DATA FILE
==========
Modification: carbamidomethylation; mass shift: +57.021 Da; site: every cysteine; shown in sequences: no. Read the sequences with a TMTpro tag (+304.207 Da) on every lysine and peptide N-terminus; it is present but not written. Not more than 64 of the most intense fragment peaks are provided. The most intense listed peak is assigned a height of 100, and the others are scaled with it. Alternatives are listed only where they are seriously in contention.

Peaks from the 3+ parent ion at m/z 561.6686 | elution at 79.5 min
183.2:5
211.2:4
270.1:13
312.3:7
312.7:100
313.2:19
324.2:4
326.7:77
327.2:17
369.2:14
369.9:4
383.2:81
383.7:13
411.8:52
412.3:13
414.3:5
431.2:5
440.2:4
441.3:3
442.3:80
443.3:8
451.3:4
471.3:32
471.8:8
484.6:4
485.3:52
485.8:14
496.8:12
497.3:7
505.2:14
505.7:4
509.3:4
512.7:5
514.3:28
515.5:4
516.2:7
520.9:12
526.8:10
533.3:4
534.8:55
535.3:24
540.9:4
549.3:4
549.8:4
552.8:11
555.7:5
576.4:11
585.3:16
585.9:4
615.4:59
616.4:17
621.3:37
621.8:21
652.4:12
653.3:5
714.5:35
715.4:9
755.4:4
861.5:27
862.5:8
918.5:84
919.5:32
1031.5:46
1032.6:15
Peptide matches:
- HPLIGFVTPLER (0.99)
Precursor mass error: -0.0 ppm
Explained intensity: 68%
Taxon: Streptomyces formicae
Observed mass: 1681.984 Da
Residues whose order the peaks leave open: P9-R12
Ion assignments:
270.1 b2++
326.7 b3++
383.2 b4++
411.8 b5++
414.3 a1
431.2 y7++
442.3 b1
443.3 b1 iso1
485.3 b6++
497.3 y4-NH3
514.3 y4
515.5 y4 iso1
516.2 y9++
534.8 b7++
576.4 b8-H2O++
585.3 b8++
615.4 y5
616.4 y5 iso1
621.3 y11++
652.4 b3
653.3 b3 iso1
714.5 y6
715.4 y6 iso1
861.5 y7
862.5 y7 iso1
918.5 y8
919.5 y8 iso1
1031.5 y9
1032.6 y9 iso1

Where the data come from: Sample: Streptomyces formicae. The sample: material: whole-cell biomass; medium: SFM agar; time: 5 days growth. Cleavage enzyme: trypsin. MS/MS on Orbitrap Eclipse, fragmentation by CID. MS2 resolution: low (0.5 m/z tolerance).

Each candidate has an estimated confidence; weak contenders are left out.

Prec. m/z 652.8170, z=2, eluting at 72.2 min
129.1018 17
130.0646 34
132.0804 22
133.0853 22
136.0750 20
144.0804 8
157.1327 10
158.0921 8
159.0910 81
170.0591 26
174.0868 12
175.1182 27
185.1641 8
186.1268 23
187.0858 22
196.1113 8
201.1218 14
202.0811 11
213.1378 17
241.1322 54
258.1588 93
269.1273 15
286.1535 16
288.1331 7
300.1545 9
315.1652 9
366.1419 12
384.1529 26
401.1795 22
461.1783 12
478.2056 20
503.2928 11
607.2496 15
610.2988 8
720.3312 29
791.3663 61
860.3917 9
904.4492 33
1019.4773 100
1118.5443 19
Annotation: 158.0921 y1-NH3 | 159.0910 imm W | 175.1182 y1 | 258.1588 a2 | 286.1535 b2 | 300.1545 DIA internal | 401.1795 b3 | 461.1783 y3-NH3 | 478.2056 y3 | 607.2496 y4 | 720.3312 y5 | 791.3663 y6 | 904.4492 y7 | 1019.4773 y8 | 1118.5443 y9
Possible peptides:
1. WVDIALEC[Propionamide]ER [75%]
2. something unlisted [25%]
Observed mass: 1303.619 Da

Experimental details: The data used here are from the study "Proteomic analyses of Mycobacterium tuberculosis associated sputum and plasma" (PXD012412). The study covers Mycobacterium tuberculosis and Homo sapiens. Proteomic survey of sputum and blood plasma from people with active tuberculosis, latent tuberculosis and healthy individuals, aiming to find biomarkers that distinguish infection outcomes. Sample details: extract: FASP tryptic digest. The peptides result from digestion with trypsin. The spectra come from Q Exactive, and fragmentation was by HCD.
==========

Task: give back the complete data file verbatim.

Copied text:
Modification: carbamidomethylation; mass shift: +57.021 Da; site: every cysteine; shown in sequences: no. Read the sequences with a TMTpro tag (+304.207 Da) on every lysine and peptide N-terminus; it is present but not written. Not more than 64 of the most intense fragment peaks are provided. The most intense listed peak is assigned a height of 100, and the others are scaled with it. Alternatives are listed only where they are seriously in contention.

Peaks from the 3+ parent ion at m/z 561.6686 | elution at 79.5 min
183.2:5
211.2:4
270.1:13
312.3:7
312.7:100
313.2:19
324.2:4
326.7:77
327.2:17
369.2:14
369.9:4
383.2:81
383.7:13
411.8:52
412.3:13
414.3:5
431.2:5
440.2:4
441.3:3
442.3:80
443.3:8
451.3:4
471.3:32
471.8:8
484.6:4
485.3:52
485.8:14
496.8:12
497.3:7
505.2:14
505.7:4
509.3:4
512.7:5
514.3:28
515.5:4
516.2:7
520.9:12
526.8:10
533.3:4
534.8:55
535.3:24
540.9:4
549.3:4
549.8:4
552.8:11
555.7:5
576.4:11
585.3:16
585.9:4
615.4:59
616.4:17
621.3:37
621.8:21
652.4:12
653.3:5
714.5:35
715.4:9
755.4:4
861.5:27
862.5:8
918.5:84
919.5:32
1031.5:46
1032.6:15
Peptide matches:
- HPLIGFVTPLER (0.99)
Precursor mass error: -0.0 ppm
Explained intensity: 68%
Taxon: Streptomyces formicae
Observed mass: 1681.984 Da
Residues whose order the peaks leave open: P9-R12
Ion assignments:
270.1 b2++
326.7 b3++
383.2 b4++
411.8 b5++
414.3 a1
431.2 y7++
442.3 b1
443.3 b1 iso1
485.3 b6++
497.3 y4-NH3
514.3 y4
515.5 y4 iso1
516.2 y9++
534.8 b7++
576.4 b8-H2O++
585.3 b8++
615.4 y5
616.4 y5 iso1
621.3 y11++
652.4 b3
653.3 b3 iso1
714.5 y6
715.4 y6 iso1
861.5 y7
862.5 y7 iso1
918.5 y8
919.5 y8 iso1
1031.5 y9
1032.6 y9 iso1

Where the data come from: Sample: Streptomyces formicae. The sample: material: whole-cell biomass; medium: SFM agar; time: 5 days growth. Cleavage enzyme: trypsin. MS/MS on Orbitrap Eclipse, fragmentation by CID. MS2 resolution: low (0.5 m/z tolerance).

Each candidate has an estimated confidence; weak contenders are left out.

Prec. m/z 652.8170, z=2, eluting at 72.2 min
129.1018 17
130.0646 34
132.0804 22
133.0853 22
136.0750 20
144.0804 8
157.1327 10
158.0921 8
159.0910 81
170.0591 26
174.0868 12
175.1182 27
185.1641 8
186.1268 23
187.0858 22
196.1113 8
201.1218 14
202.0811 11
213.1378 17
241.1322 54
258.1588 93
269.1273 15
286.1535 16
288.1331 7
300.1545 9
315.1652 9
366.1419 12
384.1529 26
401.1795 22
461.1783 12
478.2056 20
503.2928 11
607.2496 15
610.2988 8
720.3312 29
791.3663 61
860.3917 9
904.4492 33
1019.4773 100
1118.5443 19
Annotation: 158.0921 y1-NH3 | 159.0910 imm W | 175.1182 y1 | 258.1588 a2 | 286.1535 b2 | 300.1545 DIA internal | 401.1795 b3 | 461.1783 y3-NH3 | 478.2056 y3 | 607.2496 y4 | 720.3312 y5 | 791.3663 y6 | 904.4492 y7 | 1019.4773 y8 | 1118.5443 y9
Possible peptides:
1. WVDIALEC[Propionamide]ER [75%]
2. something unlisted [25%]
Observed mass: 1303.619 Da

Experimental details: The data used here are from the study "Proteomic analyses of Mycobacterium tuberculosis associated sputum and plasma" (PXD012412). The study covers Mycobacterium tuberculosis and Homo sapiens. Proteomic survey of sputum and blood plasma from people with active tuberculosis, latent tuberculosis and healthy individuals, aiming to find biomarkers that distinguish infection outcomes. Sample details: extract: FASP tryptic digest. The peptides result from digestion with trypsin. The spectra come from Q Exactive, and fragmentation was by HCD.